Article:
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    OP-ED

    Op-Ed

    Fifty-four years ago, civil rights movement icon and intellectual forebear Martin Luther King Jr. delivered the Massey Lectures in Toronto, months before his assassination, describing Canada as a “heaven” of racial harmony.

    Teneshia T. Samuel shares their struggle as a Queer Christian, and journey to self-acceptance in the wake of Canada’s new law, which makes conversion therapy illegal. “It's still a sin," she said to me, with a cold, flat, emotionless sense of patronizing endearment. Her well-meaning tone felt like daggers. We sat in the kitchen of our campus dorm apartment in the entanglement of a heart-to-heart conversation. I had just come out to her as bisexual (at the time). She was a sister, a spiritual partner with whom I led a campus ministry. 

    I'm no gatekeeper of Queer identities, and I would never speak on who is permitted to operate within Queer space; however, when news headlines steer attention toward a cis-gendered straight man as a novel addition to RuPaul’s Drag Race - while ignoring the equally novel fact that two Black trans women were also cast in this widely celebrated Queer program, I am cautious to embrace this casting move as equitable and progressive. Rather, I view it as a move that centers conversation on a privileged identity. 

    At 45 years old, it is hard to believe that my breast cancer journey has already been a long one. It started when I had my first breast cyst removed from my right breast when I was only 14 years old. As a result of the lumpectomy, I had a raised scar on my areola. It was a constant reminder that something about my breasts was never quite right. Yet the scars were so much more than physical. I still have flashbacks of the experience. I painfully recall having to disrobe before older white male doctors and having them poke…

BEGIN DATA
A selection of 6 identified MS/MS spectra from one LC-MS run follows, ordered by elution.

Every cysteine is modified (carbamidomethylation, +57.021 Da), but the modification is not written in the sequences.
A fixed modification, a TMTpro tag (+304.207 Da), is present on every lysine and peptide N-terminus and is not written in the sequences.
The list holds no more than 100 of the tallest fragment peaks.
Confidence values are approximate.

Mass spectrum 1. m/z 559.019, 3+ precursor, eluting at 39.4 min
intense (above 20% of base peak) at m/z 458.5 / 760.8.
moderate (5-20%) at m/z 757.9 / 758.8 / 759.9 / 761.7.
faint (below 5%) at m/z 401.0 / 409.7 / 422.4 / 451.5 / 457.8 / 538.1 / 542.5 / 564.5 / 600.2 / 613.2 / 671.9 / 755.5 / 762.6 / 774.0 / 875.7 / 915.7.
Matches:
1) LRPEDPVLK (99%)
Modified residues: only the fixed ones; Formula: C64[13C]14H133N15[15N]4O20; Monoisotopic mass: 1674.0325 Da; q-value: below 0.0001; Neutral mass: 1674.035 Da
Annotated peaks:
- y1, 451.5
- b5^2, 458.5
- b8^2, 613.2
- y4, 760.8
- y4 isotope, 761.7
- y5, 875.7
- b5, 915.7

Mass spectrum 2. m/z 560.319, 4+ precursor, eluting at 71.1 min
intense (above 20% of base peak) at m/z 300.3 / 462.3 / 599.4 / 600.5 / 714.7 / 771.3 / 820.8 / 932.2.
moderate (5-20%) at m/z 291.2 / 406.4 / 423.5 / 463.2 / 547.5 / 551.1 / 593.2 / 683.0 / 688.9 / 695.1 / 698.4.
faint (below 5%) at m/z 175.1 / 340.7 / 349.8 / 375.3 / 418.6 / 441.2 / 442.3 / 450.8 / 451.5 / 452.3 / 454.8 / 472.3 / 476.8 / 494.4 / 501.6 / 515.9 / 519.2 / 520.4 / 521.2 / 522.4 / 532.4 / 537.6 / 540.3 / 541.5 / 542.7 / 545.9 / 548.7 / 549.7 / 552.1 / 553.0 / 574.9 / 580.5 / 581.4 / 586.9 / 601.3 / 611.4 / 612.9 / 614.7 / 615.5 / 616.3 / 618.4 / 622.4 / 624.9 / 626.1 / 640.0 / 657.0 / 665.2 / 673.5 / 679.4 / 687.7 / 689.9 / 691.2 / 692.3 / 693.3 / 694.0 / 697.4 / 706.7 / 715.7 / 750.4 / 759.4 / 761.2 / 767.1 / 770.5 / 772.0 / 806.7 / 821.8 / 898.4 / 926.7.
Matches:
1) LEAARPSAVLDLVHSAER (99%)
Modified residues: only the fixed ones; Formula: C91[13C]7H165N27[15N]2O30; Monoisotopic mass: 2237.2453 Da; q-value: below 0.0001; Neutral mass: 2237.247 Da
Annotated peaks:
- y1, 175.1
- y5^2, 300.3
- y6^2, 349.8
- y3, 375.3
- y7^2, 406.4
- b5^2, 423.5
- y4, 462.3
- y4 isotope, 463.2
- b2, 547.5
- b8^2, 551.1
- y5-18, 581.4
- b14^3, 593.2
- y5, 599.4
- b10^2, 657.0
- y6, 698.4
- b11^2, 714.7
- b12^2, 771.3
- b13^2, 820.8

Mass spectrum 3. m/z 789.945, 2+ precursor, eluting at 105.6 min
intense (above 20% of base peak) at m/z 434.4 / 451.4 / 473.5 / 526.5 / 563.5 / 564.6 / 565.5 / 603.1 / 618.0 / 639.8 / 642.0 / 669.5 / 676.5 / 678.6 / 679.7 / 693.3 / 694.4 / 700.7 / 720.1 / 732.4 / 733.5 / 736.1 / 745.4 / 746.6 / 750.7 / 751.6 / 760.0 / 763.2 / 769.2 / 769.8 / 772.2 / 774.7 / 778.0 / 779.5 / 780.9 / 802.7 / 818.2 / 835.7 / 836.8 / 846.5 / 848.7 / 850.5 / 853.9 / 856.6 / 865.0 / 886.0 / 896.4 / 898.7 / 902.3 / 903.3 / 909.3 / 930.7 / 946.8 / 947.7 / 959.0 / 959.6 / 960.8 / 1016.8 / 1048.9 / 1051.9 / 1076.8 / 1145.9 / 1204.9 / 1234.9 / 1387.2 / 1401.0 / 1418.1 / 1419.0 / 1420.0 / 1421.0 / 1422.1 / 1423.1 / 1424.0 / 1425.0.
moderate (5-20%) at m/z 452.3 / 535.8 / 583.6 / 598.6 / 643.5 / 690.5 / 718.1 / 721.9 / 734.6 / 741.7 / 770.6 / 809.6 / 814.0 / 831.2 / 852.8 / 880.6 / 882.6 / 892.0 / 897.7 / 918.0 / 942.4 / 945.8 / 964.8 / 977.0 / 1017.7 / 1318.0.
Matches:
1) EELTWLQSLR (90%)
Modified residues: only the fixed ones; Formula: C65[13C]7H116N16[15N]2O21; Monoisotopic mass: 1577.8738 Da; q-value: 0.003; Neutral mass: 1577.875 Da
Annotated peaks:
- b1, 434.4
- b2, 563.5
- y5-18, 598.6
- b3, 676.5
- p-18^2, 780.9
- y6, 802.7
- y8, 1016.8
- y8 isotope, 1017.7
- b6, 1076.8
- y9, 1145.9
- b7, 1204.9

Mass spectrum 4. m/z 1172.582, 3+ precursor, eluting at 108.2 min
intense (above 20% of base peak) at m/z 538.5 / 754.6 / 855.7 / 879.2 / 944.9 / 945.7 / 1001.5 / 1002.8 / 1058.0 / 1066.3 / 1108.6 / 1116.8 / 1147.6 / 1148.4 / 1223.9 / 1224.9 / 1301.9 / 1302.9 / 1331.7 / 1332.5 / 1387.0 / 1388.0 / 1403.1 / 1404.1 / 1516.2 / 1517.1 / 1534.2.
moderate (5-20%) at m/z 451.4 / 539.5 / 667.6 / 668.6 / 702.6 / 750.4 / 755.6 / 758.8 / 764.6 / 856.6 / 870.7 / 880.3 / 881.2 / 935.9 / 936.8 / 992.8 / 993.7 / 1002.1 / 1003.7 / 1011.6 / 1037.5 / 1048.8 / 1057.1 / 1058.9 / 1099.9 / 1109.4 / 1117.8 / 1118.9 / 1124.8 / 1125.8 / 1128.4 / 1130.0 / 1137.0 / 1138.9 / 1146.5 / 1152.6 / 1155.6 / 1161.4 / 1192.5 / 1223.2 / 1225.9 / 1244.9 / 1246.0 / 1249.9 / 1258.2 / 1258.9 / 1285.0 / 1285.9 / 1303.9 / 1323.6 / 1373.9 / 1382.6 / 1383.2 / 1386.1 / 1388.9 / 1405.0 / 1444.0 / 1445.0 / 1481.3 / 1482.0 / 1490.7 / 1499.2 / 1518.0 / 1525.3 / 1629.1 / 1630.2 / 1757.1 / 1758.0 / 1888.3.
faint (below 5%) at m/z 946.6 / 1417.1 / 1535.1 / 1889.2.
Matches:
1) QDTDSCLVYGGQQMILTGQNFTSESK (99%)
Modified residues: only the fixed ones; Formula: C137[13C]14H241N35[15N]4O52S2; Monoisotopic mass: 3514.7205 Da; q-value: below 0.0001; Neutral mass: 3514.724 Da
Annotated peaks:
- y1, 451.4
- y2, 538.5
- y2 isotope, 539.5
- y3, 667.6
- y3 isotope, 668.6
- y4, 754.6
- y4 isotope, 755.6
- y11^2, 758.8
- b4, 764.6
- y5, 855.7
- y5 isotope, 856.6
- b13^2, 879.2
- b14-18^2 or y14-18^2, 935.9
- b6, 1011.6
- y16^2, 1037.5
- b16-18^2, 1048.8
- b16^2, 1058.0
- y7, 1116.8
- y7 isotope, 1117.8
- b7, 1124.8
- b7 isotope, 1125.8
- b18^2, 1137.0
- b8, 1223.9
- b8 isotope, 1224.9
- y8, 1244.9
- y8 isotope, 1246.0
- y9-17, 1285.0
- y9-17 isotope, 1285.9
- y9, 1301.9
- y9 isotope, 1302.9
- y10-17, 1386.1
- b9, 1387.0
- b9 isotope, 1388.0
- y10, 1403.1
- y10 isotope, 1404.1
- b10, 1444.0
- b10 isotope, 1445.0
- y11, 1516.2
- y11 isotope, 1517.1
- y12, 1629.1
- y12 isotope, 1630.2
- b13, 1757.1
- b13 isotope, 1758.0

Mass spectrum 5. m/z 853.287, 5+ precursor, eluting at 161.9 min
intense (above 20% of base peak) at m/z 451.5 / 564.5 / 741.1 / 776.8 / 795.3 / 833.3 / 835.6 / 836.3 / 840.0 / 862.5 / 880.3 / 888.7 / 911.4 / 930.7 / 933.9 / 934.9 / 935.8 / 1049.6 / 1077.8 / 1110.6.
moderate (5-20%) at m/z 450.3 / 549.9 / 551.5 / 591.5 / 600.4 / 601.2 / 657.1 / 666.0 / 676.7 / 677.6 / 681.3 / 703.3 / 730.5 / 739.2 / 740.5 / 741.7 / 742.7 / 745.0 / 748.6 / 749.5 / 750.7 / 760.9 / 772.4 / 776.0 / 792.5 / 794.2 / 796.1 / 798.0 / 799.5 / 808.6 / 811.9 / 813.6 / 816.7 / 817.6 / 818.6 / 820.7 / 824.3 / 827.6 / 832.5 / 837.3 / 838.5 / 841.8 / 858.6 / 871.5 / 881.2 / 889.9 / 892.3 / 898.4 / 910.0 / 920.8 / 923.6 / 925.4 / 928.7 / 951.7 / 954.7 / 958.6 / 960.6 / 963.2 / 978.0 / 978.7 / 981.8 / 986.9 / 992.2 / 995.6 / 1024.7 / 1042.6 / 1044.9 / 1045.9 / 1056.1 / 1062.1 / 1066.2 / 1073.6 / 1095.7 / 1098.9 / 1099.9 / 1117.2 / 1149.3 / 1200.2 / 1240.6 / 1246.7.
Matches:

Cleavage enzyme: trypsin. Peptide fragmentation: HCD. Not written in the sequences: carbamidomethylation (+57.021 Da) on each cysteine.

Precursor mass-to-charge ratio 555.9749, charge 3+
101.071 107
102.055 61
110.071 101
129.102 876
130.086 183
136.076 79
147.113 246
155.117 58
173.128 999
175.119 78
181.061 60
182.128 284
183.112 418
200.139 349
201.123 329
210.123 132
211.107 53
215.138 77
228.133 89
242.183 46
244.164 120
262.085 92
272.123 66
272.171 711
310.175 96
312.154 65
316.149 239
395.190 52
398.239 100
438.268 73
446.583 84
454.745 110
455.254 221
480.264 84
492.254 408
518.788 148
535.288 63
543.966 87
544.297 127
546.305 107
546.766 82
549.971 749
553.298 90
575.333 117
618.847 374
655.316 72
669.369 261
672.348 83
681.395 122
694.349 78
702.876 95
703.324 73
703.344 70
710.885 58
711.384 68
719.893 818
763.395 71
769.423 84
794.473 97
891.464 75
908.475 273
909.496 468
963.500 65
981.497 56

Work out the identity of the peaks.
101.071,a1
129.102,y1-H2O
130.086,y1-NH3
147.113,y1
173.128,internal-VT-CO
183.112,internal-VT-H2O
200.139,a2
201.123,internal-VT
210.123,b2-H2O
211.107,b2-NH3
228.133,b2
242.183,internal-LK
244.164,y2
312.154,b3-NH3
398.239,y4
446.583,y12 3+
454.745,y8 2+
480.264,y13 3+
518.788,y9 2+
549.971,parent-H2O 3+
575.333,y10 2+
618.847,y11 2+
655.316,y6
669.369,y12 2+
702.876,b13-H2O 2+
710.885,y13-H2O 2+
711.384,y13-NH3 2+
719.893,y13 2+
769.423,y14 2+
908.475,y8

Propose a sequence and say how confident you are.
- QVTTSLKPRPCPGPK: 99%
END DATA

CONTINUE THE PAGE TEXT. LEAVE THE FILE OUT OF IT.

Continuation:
Black trans communities are full of joy, possibility, magic and….yes….laughter. We laugh together, deep belly laughs. We laugh fiercely in the face of transphobia, sure, but sometimes we just laugh at funny things- non-trans-related things- too! Imagine. I have sat with my other Black trans kin and have felt laughter so deeply. We laugh- when things are funny. 

    The Canadian Race Relations Foundation (CRRF) and the Environics Institute for Survey Research have released a nationwide survey sponsored by Pfizer Canada, which confirms “the reality and scope of racism in Canada and its effects on Canada’s racialized population.” The researchers write that while most Canadians feel that “race relations both in the country and in their local community are generally good, they are less likely to believe this than two years ago. This worsening perspective is most significant for Black Canadians (49% of whom now say race relations are generally good, down 23% from 2019), and just over half…

    Like most people, last week I watched Dave Chappelle’s new special The Closer on Netflix to see what everyone was talking about. As someone who is considered Black Excellence, when Chappelle releases a special, Black folk will clear their day to see what this legend is making jokes about now. I was disappointed and confused as I watched the special and listened to Chappelle go on and on about his feelings toward the LGBTQ+ community, and how he felt they had a deep dislike for him. As a member of the LGBTQ+ community, I had no idea there had ever…

    In two posts that came up recently in my Facebook “memories”, I talk about my Blackness. In one, I discussed being asked, "how do I like Canada?" When I informed this person of the fact I am Canadian and have been so my whole life, they replied, they “didn’t know I was."

    When I was two years old, my mom brought me to Highfield Square Mall on Main Street in Moncton, New Brunswick to get my first pair of big girl panties.

    We’re tired.  Tired of having to be twice as good, for half the recognition. Soon Trudeau will put together his third Cabinet, and this time he needs to put a Black woman in that Cabinet. There are a couple to choose from, but he really should consider Arielle Kayabaga, MP for London West.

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